My point was the relative paucity with which we accept that same approach when it comes to our mental health. We need RESILIENCE to get through – definitely as landlords, I hear you cry! But we all need resilience, and the way to build mental resilience is the same way that we approach our physical health if we are doing it properly. Compartmentalised times of stress training, or resistance training, to build our defences further. It does not come overnight.

It is no accident that some of the most successful people that I am fortunate enough to know personally in business have been through extreme times of hardship. That’s not to recommend that as a strategy – because many who have had a similar sort of time in their upbringings are broken; these are simply examples of “survivorship bias”. However, to not see the correlation would be to live in denial, in my view.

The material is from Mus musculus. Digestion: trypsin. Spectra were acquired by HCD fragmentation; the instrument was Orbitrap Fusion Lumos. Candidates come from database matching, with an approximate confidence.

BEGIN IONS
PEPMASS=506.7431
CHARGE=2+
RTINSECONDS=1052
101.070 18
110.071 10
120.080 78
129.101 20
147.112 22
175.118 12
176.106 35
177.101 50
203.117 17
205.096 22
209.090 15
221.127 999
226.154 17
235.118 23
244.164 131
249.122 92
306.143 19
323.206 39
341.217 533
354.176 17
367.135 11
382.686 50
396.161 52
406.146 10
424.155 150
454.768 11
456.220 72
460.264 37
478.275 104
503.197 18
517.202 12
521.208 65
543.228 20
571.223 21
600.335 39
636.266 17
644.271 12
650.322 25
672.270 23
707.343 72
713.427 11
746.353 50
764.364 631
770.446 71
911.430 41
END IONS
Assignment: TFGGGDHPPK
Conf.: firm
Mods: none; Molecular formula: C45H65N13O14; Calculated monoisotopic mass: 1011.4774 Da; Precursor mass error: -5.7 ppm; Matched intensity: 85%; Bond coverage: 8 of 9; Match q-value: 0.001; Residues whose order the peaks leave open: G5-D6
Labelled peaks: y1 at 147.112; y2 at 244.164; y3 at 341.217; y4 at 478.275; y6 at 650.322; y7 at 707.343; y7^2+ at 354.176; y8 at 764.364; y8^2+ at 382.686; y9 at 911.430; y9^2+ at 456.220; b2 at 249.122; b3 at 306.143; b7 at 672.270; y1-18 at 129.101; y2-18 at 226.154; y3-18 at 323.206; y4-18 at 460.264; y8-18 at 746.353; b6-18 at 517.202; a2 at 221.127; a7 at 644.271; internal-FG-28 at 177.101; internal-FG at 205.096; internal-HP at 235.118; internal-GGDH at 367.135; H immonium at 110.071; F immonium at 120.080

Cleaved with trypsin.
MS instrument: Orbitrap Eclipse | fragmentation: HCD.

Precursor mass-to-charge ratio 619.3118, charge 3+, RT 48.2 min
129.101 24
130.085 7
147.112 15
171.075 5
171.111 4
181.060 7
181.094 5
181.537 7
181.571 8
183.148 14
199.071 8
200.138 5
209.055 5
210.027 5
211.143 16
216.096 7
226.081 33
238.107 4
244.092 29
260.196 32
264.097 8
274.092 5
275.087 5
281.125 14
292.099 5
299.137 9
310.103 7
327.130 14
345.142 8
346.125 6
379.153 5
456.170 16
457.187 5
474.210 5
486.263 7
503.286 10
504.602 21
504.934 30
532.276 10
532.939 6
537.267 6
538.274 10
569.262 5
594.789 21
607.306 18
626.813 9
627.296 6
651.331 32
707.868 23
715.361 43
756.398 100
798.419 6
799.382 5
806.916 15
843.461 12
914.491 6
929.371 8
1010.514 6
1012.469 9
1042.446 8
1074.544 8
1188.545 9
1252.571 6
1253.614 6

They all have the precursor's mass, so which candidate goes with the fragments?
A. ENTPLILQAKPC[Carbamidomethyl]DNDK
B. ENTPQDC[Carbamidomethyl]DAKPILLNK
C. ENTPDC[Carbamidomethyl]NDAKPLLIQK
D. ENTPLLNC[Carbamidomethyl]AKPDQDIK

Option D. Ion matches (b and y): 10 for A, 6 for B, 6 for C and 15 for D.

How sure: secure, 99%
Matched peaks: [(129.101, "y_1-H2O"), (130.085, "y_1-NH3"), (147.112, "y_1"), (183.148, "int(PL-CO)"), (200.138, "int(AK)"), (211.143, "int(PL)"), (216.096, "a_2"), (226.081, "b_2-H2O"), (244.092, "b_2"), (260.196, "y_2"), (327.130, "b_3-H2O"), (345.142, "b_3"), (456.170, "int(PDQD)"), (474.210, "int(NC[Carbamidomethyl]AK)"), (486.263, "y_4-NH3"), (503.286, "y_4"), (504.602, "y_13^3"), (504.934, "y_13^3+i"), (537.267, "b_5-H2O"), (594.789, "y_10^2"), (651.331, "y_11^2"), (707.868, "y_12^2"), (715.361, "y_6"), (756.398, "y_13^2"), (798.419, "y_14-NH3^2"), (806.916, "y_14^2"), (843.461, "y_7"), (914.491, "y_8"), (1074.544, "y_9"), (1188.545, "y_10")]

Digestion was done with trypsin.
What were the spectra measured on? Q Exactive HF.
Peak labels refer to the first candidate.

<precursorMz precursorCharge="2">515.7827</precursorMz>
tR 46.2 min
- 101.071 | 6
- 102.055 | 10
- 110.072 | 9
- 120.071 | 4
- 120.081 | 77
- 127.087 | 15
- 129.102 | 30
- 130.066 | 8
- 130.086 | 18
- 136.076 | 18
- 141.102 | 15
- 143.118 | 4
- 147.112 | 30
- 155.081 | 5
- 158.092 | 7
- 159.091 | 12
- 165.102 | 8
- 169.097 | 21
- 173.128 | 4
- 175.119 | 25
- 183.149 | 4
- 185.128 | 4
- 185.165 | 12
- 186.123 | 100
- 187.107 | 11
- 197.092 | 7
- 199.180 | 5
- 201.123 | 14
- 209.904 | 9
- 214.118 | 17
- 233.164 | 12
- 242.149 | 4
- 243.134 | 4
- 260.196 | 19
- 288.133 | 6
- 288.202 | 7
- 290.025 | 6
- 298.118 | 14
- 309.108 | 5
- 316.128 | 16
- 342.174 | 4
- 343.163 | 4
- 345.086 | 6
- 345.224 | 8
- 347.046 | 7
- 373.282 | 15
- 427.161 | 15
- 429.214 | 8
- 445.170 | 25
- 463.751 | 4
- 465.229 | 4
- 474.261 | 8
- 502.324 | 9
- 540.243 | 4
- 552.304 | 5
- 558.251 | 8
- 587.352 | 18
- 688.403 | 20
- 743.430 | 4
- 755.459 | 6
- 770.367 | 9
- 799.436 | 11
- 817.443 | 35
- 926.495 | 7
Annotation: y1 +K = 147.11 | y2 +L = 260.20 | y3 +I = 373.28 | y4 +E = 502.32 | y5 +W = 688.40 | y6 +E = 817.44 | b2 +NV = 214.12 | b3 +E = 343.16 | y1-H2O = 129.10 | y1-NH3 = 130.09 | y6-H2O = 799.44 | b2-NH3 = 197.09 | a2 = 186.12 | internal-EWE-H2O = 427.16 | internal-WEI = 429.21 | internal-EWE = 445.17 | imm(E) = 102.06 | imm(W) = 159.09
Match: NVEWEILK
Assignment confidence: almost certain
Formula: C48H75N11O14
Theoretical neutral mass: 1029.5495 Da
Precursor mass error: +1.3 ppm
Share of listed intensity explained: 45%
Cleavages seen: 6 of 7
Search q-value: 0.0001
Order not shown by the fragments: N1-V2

So – that’s great. We need to get in the mental gym. How do we do that? Well, we start by focusing on the fact that it isn’t all of the time that we need to be under this stress. Stress is so often used as a completely negative word, and that’s completely wrong. We need SOME degree of stress to have purpose – to want to get up in the morning. That amount varies amongst humans, and I think is a by-product of nature and nurture – and the appetite for it can be changed. It needs an open mind.


So – work out what we will do in order to manage the stress we are under. This can be really quite simple – ensure that top of the list we get our vitamins in the morning, if that’s your flavour (and depending on your diet, you should absolutely look into this). I started on C and D when Covid came, with a “what’s the downside” attitude – and have looked into this much further since and seem to consume a near-alphabet’s worth these days. Well, not quite that much but still, I’ve seen improvement in sleep (magnesium), overall immune system (C and others), and recovery time.